My wife and I just finished watching all of the seasons of Richard Ayoade’s1 Travel Man2. In one episode we were watching he mentions that he’s half Norwegian which peaked our curiosity and we asked “what’s her name” to “Wikipedia Richard Ayoade”. I’ve started the habit of referring to Alexa or Siri as “What’s her name” so as to not summon any additional eavesdropping. I’m a fan of Ayoade. Although I’d taken note of him in The Mighty Boosh3, I didn’t really pay particular attention to him until watching The IT Crowd4. I now go out of my way to find other work he’s involved in because of his dry wit, intelligence and self deprecation. It’s a particular kind of personality I gravitate towards. He always looks at the camera with a bit of skepticism and it’s hard to find a photo or video of him in which he isn’t.
The article from which the image above was republished5, written by Ayoade is spot on for my interpretation of casting Ayoade as Holden Caulfield6. He includes Holden as a footnote and cites many of the best anti-heroes giving the most attention to my favorite – Max Fischer from Rushmore7. After having “what’s her name” solve our speculation about Ayode’s background, I got up this morning and started reading various things about him. I won’t rehash any biographical material because you can read the Wikipedia entry on him. Aside from the Cambridge education, the law degree, and a screenplay based on a Dostoyevsky novella…there’s a Radiohead tribute video he made back in 2016:
I think the video above is really indicative of Ayoade’s attitude. It was made for the song “Tinker Tailor Soldier Sailor Rich Man Poor Man Beggar Man Thief“8. The song lyrics explore a dark theme of based on children’s nursery rhyme Tinker Tailor9. Ayoade’s little vignette has businessmen all jump to the side of the road like startled deer. It reminds me of a darker version of something that John Cleese10 might have written for Monty Python11.
The one thing that really resonated with me, and the reason I was motivated to write this essay, was this quote from an interview: “I was so obsessed with The Catcher In the Rye that I started to dress like Holden Caulfield”. It stuck with me because I continually run across references to J.D. Salinger’s A Catcher in the Rye12 where I try to remanence on exactly what it was about that book that I so deeply connected with. I’ve gotten in the habit of researching my past experiences to try and uncover clues about myself. My essay about E.T.13 several years back is a good example. I can’t remember when I first read Catcher. Shortly thereafter I went to the bookstore and bought every book he wrote and read them all. I’m not an avid reader so it’s pretty rare incidences that I’ve done that. I’m still not sure why, which may be the primary motive for researching it this morning. Perhaps it may have just been my mindset during the years I read it and maybe I’ll have to read it again in an effort to understand.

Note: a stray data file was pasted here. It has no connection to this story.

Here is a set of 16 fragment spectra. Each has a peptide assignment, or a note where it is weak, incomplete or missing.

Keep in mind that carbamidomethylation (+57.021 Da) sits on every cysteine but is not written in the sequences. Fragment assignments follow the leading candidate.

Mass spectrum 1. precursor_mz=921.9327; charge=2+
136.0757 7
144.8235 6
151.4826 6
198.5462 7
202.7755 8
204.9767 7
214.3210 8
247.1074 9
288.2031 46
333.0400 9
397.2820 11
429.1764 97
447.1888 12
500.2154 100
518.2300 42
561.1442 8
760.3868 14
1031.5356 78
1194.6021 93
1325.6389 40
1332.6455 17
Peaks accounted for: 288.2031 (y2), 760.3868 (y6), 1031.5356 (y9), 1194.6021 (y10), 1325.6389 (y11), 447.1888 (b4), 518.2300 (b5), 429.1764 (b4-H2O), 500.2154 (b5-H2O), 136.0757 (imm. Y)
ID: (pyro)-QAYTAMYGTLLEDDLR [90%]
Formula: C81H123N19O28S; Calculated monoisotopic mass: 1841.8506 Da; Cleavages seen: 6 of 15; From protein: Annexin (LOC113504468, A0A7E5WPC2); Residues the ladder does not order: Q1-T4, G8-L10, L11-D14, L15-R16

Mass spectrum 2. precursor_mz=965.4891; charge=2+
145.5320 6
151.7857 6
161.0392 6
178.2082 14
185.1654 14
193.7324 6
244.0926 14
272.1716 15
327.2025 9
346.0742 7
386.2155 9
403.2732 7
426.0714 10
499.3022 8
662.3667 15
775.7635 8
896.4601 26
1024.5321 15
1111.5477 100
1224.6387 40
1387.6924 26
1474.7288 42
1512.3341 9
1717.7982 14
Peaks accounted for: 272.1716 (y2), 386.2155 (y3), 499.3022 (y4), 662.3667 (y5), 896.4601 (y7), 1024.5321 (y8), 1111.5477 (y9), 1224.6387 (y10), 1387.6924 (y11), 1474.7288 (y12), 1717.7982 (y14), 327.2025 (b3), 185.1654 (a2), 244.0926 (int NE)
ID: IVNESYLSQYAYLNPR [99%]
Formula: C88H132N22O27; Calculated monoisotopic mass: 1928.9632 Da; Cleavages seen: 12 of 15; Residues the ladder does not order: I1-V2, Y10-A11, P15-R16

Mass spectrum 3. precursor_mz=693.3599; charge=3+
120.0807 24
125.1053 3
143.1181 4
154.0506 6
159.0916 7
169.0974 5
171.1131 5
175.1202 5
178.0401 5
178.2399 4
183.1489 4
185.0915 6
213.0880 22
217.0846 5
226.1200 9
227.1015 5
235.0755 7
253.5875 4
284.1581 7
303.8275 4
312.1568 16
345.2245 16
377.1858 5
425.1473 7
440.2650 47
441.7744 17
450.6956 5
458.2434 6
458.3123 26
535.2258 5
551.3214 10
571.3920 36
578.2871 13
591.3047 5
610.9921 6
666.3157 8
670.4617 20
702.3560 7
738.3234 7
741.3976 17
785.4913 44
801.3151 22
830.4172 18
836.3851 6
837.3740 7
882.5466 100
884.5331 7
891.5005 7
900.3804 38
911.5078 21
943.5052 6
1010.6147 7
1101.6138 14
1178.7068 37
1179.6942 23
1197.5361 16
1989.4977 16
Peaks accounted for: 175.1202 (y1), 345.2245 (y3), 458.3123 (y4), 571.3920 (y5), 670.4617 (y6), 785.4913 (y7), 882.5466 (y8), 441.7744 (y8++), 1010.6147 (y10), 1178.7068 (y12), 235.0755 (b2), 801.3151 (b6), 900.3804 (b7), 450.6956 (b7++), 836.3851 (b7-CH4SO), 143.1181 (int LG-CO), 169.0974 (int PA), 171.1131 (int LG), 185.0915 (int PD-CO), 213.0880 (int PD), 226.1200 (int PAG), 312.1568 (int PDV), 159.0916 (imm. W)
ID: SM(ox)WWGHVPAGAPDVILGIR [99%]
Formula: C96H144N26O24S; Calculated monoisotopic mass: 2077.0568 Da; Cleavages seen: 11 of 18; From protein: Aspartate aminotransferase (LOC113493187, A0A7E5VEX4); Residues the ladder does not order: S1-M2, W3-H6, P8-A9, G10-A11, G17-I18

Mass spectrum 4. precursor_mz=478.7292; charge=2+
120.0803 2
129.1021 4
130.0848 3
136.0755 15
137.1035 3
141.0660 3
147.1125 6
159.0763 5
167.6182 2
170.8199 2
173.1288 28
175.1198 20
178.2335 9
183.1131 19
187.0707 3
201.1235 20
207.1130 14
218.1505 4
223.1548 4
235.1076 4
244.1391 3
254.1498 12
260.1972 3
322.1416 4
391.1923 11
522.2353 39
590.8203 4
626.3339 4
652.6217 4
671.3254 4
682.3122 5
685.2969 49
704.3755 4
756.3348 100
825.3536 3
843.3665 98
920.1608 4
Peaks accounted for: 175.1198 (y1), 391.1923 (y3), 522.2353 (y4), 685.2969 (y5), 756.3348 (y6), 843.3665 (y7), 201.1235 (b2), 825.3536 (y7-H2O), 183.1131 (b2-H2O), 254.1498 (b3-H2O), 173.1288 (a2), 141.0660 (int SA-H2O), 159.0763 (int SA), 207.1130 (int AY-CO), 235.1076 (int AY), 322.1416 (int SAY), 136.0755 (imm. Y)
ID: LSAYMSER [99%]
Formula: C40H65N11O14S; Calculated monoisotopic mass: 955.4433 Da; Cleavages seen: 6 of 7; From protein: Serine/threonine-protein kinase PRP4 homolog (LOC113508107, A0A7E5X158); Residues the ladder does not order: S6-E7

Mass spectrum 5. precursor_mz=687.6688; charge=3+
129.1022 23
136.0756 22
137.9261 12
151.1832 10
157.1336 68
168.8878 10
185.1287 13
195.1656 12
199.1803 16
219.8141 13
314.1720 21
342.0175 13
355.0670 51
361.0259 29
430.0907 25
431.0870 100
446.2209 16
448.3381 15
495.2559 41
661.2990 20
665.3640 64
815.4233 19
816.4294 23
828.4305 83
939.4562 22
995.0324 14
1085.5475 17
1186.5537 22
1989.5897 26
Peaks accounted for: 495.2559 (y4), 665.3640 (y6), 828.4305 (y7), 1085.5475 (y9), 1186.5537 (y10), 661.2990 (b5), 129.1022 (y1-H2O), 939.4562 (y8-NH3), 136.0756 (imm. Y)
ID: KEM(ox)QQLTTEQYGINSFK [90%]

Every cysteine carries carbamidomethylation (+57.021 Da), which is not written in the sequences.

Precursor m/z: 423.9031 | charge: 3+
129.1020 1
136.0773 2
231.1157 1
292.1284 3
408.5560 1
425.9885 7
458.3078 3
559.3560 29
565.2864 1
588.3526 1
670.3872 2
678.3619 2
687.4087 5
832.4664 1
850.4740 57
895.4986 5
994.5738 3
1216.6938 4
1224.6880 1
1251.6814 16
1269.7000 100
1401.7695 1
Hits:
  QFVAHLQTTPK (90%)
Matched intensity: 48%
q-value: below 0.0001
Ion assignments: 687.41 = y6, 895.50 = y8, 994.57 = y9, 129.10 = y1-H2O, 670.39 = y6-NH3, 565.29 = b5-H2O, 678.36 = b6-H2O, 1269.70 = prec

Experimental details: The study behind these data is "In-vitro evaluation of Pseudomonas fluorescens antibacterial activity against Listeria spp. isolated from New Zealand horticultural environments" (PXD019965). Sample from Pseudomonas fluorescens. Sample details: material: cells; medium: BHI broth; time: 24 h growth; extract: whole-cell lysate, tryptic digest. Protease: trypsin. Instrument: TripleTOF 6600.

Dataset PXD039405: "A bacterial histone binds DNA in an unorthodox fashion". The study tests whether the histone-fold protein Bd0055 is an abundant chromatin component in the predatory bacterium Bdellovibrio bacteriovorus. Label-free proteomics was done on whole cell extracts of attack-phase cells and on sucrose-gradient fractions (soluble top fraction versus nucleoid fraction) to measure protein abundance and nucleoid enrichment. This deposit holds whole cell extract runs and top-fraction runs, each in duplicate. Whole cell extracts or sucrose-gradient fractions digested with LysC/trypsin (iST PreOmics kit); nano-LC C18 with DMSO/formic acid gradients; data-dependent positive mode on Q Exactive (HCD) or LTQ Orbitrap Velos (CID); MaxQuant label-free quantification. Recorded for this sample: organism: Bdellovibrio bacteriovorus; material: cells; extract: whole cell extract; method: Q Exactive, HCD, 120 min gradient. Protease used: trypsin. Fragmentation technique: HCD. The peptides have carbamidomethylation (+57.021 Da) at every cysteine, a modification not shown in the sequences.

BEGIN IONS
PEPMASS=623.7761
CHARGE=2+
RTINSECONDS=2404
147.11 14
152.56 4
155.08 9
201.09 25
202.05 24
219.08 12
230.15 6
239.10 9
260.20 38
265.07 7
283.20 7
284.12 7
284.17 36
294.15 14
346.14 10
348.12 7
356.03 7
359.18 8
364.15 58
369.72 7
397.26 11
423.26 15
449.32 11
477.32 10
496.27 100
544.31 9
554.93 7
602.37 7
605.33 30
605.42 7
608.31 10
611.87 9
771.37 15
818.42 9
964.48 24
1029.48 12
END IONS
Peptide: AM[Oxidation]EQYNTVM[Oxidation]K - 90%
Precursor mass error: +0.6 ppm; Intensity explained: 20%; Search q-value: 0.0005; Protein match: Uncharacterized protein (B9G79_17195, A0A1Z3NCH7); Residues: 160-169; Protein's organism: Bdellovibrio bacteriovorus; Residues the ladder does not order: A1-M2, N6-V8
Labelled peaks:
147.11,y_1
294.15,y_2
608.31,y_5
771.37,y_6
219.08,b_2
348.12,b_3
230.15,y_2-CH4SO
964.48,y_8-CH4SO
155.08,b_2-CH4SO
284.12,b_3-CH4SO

I’m not the only one. There are countless essays and research on A Catcher in the Rye. I think I’ve brushed through some of them in the past in attempt to explain my interest. If you want a deeper dive on it referencing other critical works, I’d suggest reading a piece by Gis Jen14 re-published in The New Republic15. A more recent piece from Dana Czapnik16 suggests that if I re-read it, I might “You might see Holden for who he really is. Not a stand-in for every single teenager that ever walked the Earth, but a lonely individual who finds the injustices of the world intolerable.” Alfred Kazin17, among other critics, took the harsh view, characterizing Salinger’s audience as “the vast number who have been released by our society to think of themselves as endlessly sensitive, spiritually alone, and gifted, and whose suffering lies in the narrowing of their consciousness to themselves.” Reading these other reviews morning has made me wonder about my supposed connection. I’m guessing that I most likely reminisced on something I had a previously only understood in a very narrow sense.
Richard Ayoade has accomplished exactly what he wanted. He is a modern version of Holden Caulfield. He is overly sensitive, self deprecating, doubtful, sarcastic, sardonic, alienated, crude, and implies that he may be misunderstood. At least he’s projecting that image. In interviews he seems to echo sentiments that Holden would have. He mentions that his parents did not approve of his theatrical studies. In a rare interview Salinger explained that Holden was semi-autobiographical. Don’t we all project a little bit of who we’d like to be. Why am I connecting and why do I find his character or personality so charming? It’s evident I’m not the only one considering the successes he’s having. I would argue that Ayoade unlike Holden, who some consider the ‘avatar of American authenticity’, has a personality more akin to our modern world. Is his tone symbolic of an undercurrent of a collective attitude that is changing with the times? Even if my take on Catcher in the Rye was somewhat narrow minded, I like Ayoade. I’m interested in ordering “Ayoade on Ayoade: A Cinematic Odyssey“18 and I’ll continue to track down anything he’s involved with. In true Holden Caulfield fashion, he bored of Travel Man quickly, and he’s on to something else.